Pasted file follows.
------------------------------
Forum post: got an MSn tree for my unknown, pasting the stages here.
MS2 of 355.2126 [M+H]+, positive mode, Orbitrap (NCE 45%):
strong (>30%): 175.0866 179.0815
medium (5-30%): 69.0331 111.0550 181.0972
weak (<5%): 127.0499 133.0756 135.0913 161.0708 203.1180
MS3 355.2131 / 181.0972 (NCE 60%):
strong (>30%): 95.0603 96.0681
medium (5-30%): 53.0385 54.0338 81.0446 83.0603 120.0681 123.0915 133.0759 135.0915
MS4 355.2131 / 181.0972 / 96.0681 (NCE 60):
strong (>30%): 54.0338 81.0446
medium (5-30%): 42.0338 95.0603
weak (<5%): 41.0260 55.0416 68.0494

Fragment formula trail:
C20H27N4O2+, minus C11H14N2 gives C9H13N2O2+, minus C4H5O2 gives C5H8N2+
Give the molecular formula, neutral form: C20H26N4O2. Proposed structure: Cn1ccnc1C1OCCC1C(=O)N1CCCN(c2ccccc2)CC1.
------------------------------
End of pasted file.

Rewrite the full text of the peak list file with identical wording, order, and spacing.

Forum post: got an MSn tree for my unknown, pasting the stages here.
MS2 of 355.2126 [M+H]+, positive mode, Orbitrap (NCE 45%):
strong (>30%): 175.0866 179.0815
medium (5-30%): 69.0331 111.0550 181.0972
weak (<5%): 127.0499 133.0756 135.0913 161.0708 203.1180
MS3 355.2131 / 181.0972 (NCE 60%):
strong (>30%): 95.0603 96.0681
medium (5-30%): 53.0385 54.0338 81.0446 83.0603 120.0681 123.0915 133.0759 135.0915
MS4 355.2131 / 181.0972 / 96.0681 (NCE 60):
strong (>30%): 54.0338 81.0446
medium (5-30%): 42.0338 95.0603
weak (<5%): 41.0260 55.0416 68.0494

Fragment formula trail:
C20H27N4O2+, minus C11H14N2 gives C9H13N2O2+, minus C4H5O2 gives C5H8N2+
Give the molecular formula, neutral form: C20H26N4O2. Proposed structure: Cn1ccnc1C1OCCC1C(=O)N1CCCN(c2ccccc2)CC1.